2019 Jaguar I-PACE Jumps Straight in, Drag Races Two Tesla Model X

2019 Jaguar I-PACE vs. Tesla Model X 1 photo
Photo: YouTube screenshot
For cars with internal combustion engines - what we now refer to as "regular cars" - the ultimate benchmark regarding performance is how fast they go around the Nordschleife.
The famous German circuit is where most manufacturers bring their new models for testing, and if they think they can pull a competitive time, they'll also make sure they let everyone know about it. Just look at what happened with the front-wheel-drive record that's currently held by the Honda Civic Typer R, but probably not for long.

For EVs, though, that's not entirely relevant. With its 12.9 miles-long (20. km) track, the battery-powered vehicles can't do too many laps before they need a recharge, plus the current crop is known for not being able to maintain a high level of performance for too long - something Porsche looks to change with the Mission E.

However, what EVs have is off-the-line acceleration, which is why drag racing them has pretty much become the norm. Here, Tesla has been sitting pretty lonely at the top after its Performance models established themselves as forces to be reckoned with. Even the Model X SUV is quick enough to give headaches to much sportier cars on the shorter 1/8- and 1/4-mile races.

Jaguar is fresh off launching its first ever 100% electric vehicle, the I-PACE crossover. The car is considerably smaller than the X and has a much sexier design (wait, comparing it to Tesla's SUV doesn't do it justice because the British model would still look gorgeous next to any other car), but since they are now the only two battery-powered vehicles of their type, a comparison is unavoidable.

That's what Jaguar must have thought when it put together this clip. The fact it's produced by the carmaker - and it's pretty badly acted, which doesn't leave any doubt over the fact it was scripted - does cast a shadow of doubt over its credibility, but we'll get to that in a second.

The idea is to have the two EVs accelerate to 60 mph from a standstill and then immediately come to a complete stop. The one that does it over a shorter distance wins. Simple. Except the test isn't exactly fair: as we've said, the Model X is larger and heavier, putting it at a disadvantage.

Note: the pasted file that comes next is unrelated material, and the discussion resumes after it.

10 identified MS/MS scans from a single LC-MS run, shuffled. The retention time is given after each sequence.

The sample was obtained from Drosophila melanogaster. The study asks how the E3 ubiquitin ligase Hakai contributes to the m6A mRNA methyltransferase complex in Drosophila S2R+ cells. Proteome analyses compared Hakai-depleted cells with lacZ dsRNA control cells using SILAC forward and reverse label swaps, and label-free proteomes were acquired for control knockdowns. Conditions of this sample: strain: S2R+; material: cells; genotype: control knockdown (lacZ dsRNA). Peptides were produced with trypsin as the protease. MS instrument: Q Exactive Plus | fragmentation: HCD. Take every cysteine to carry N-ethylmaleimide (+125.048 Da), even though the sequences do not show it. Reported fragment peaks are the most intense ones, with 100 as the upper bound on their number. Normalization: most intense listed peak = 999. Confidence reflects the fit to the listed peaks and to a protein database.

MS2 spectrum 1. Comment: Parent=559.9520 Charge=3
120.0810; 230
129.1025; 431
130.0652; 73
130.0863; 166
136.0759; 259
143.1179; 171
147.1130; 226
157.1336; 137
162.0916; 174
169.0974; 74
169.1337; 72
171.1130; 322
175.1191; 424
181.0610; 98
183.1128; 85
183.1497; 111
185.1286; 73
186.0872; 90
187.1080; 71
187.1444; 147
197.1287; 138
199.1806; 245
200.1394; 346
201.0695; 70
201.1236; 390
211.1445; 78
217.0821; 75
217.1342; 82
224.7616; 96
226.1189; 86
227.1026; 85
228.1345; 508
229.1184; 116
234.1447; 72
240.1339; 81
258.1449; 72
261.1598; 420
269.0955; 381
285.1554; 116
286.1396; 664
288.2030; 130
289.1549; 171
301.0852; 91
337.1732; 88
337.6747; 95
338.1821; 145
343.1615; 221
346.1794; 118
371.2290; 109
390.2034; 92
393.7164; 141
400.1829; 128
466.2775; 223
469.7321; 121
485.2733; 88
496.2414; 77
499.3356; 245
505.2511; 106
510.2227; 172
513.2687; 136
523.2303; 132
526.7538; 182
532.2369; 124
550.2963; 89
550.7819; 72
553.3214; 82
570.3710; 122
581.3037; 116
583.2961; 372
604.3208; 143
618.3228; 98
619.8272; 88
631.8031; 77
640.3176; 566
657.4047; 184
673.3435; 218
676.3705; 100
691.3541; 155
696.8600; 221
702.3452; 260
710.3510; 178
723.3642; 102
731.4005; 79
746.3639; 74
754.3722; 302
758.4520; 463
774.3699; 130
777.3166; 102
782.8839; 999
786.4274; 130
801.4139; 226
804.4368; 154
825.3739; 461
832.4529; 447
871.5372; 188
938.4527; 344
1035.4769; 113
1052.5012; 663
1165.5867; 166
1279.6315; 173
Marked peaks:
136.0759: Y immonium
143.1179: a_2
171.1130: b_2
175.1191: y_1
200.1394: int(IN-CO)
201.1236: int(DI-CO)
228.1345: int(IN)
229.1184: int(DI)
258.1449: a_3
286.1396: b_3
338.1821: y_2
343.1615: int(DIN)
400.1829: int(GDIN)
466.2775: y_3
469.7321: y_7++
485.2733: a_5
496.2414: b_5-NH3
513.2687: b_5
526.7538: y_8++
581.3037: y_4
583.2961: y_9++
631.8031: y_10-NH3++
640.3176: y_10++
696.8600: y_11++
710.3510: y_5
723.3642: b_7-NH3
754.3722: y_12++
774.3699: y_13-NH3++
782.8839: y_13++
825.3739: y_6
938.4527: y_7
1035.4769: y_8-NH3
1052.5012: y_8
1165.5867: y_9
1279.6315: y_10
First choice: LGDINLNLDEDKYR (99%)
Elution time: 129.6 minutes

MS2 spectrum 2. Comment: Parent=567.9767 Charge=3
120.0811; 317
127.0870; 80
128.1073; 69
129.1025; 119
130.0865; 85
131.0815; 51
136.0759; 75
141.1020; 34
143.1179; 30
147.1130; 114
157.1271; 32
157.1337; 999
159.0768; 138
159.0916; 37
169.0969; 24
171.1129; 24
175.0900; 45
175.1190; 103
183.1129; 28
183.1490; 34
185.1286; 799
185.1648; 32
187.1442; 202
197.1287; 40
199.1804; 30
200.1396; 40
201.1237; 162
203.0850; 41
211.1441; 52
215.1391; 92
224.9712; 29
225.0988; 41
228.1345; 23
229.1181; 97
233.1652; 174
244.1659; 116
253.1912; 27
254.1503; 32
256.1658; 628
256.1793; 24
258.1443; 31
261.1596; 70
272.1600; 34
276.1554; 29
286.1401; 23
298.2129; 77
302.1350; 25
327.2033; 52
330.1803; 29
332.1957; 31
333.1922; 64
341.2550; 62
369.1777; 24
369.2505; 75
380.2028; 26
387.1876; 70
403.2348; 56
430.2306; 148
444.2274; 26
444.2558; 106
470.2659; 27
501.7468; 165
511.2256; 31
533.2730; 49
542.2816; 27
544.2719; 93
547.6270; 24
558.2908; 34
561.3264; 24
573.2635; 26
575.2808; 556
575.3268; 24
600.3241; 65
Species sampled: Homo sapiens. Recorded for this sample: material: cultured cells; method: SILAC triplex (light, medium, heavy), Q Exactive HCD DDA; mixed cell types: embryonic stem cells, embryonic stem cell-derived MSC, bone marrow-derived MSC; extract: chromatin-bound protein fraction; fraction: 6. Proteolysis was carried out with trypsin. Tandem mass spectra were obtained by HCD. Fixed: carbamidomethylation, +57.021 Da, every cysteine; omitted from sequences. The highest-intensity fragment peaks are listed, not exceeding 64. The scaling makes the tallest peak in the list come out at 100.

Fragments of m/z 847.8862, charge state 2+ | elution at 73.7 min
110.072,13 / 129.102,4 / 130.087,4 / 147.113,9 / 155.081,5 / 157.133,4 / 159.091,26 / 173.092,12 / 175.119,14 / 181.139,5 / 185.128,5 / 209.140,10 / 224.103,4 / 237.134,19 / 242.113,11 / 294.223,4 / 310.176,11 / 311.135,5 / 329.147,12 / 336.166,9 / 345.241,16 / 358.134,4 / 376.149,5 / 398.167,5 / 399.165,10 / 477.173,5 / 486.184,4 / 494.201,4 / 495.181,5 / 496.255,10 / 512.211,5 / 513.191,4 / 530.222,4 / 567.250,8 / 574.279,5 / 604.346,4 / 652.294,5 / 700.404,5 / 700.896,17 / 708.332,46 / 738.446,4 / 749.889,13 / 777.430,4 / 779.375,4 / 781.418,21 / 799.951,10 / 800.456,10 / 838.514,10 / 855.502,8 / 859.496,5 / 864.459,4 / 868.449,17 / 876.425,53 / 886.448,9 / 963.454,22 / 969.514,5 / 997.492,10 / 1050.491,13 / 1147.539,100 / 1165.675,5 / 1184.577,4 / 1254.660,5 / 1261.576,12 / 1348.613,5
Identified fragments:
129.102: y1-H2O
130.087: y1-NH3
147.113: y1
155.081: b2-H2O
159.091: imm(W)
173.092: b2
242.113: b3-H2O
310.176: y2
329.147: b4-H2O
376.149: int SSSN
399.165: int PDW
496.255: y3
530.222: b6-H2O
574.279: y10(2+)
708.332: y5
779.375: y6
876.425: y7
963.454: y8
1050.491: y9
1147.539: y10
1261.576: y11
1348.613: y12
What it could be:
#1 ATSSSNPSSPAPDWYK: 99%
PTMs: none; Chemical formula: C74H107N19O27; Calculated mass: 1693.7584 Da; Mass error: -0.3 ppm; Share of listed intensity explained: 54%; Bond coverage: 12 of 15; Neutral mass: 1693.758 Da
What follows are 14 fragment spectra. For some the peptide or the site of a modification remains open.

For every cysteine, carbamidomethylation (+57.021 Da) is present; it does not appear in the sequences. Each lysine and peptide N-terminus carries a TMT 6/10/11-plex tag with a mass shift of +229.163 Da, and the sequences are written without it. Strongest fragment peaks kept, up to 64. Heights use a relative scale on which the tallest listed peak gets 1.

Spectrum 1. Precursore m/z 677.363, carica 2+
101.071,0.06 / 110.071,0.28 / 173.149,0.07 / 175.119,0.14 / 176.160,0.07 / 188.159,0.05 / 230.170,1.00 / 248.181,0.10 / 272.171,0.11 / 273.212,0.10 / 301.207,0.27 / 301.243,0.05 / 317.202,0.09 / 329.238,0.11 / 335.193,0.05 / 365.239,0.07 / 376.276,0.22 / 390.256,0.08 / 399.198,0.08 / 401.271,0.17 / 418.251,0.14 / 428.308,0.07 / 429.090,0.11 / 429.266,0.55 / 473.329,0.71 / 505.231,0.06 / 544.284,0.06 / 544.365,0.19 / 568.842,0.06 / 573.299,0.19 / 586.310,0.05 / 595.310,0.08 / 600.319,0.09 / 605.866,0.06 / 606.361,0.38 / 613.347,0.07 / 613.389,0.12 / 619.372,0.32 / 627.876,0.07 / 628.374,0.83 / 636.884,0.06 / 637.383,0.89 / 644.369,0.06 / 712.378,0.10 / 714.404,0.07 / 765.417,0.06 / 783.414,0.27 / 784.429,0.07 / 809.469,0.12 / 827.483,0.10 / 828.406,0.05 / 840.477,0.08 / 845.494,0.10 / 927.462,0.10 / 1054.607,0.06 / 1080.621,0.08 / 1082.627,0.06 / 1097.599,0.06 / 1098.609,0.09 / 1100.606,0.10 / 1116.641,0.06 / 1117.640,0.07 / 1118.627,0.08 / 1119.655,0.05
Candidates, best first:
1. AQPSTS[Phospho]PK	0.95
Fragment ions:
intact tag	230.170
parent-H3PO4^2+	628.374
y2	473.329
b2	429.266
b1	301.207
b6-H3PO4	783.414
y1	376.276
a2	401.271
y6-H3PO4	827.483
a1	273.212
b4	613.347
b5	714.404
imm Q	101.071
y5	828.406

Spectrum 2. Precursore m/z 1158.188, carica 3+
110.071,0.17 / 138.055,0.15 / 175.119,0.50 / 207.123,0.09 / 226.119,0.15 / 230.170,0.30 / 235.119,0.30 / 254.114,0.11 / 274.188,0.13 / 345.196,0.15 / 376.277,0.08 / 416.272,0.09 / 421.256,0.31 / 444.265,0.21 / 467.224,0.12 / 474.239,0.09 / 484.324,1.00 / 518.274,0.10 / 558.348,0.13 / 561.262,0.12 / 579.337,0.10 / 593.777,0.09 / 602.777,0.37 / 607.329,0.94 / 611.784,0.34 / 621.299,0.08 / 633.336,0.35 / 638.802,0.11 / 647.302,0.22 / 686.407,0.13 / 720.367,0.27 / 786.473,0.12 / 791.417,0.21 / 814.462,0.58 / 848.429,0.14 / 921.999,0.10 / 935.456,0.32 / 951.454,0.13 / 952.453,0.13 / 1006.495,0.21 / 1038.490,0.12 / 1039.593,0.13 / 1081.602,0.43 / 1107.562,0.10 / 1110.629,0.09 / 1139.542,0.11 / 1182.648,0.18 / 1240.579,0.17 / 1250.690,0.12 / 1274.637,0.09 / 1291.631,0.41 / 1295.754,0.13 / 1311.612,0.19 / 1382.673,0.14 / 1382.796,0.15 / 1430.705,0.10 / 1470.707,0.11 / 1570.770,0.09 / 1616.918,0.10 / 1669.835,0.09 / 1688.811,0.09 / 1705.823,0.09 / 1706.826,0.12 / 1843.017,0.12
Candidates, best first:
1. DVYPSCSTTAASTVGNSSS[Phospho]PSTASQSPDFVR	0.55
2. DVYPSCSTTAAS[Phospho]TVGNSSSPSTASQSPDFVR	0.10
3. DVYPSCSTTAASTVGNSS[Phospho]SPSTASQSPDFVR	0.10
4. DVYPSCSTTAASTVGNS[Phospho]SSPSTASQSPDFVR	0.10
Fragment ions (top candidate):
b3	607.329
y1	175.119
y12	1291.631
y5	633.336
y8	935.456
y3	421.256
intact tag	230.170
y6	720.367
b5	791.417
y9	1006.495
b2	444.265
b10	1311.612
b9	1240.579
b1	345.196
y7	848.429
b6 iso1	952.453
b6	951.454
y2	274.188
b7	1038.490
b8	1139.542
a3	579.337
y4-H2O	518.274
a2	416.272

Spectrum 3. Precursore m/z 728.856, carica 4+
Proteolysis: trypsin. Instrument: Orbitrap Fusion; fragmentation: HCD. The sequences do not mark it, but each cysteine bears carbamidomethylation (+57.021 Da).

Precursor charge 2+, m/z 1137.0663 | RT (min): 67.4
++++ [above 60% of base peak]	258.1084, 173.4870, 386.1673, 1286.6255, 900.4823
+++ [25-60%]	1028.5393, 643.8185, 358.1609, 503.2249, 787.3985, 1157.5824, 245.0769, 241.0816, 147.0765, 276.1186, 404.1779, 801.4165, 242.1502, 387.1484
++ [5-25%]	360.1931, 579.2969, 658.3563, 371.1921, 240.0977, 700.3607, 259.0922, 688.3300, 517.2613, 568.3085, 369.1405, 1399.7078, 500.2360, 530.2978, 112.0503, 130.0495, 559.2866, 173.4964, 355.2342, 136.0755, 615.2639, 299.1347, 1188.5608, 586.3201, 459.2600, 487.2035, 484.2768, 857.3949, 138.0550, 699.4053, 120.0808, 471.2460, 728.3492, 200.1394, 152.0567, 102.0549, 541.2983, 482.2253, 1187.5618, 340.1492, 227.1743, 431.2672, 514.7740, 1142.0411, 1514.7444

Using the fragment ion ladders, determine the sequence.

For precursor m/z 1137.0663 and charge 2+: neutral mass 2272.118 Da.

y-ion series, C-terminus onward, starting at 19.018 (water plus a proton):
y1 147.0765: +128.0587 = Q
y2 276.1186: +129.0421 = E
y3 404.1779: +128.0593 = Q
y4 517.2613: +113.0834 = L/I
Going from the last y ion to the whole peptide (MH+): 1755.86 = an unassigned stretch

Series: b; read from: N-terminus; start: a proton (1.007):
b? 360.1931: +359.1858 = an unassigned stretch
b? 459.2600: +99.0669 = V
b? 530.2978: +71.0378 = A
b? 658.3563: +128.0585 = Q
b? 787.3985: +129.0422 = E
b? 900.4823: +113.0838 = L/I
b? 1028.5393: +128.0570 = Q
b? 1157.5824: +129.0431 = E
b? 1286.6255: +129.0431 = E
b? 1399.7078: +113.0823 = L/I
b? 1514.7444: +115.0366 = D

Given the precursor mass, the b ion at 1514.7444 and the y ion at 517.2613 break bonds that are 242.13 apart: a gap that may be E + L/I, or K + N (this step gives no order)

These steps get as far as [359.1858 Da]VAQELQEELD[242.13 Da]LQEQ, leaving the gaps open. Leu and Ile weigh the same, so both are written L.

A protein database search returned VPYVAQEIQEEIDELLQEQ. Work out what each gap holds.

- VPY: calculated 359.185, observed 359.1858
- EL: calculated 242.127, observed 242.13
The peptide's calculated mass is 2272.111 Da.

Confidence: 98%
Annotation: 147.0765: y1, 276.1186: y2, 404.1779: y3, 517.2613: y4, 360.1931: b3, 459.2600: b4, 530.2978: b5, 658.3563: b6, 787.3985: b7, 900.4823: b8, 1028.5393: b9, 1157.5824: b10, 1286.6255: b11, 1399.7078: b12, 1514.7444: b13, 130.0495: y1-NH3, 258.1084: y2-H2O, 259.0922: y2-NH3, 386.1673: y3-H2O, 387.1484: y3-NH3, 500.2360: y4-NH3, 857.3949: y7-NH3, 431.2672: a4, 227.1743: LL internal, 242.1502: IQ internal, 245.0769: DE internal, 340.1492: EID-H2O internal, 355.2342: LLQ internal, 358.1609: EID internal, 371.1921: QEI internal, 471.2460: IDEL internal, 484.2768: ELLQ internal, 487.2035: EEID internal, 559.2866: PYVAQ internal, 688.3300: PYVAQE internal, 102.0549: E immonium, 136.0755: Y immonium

To make matters worse, they also chose the 75D version, which is the base model of the X range. Sure enough, the I-PACE stops one car length clean off the Tesla, winning the first round. Tony Kanaan, the former Indy 500 winner driving the Tesla says he needs a faster car, such as the P100D. Mitch Evans, the Panasonic Jaguar Racing Formula E driver in the I-PACE points out he could almost get two electric Jaguars for the price of that model.

Which is probably why they very discreetly settle for a 100D instead, leaving anyone who didn't pay enough attention to believe they are watching the I-PACE beat Tesla's top of the line model. Because, you guessed it, the Jaguar wins this second bout as well.

Far from us to suggest nobody will ever be able to make an electric SUV/crossover that's quicker than the Model X, but there are a few things that make this test a bit questionable. The first is the fact it's organized by one of the parties, and the second is that P100D/100D confusion that certainly wasn't an accident. Jaguar probably thinks it's being coy, but the lie will only hold until the first independently-organized drag race, and we get a feeling they're not very far.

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About the author: Vlad Mitrache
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"Boy meets car, boy loves car, boy gets journalism degree and starts job writing and editing at a car magazine" - 5/5. (Vlad Mitrache if he was a movie)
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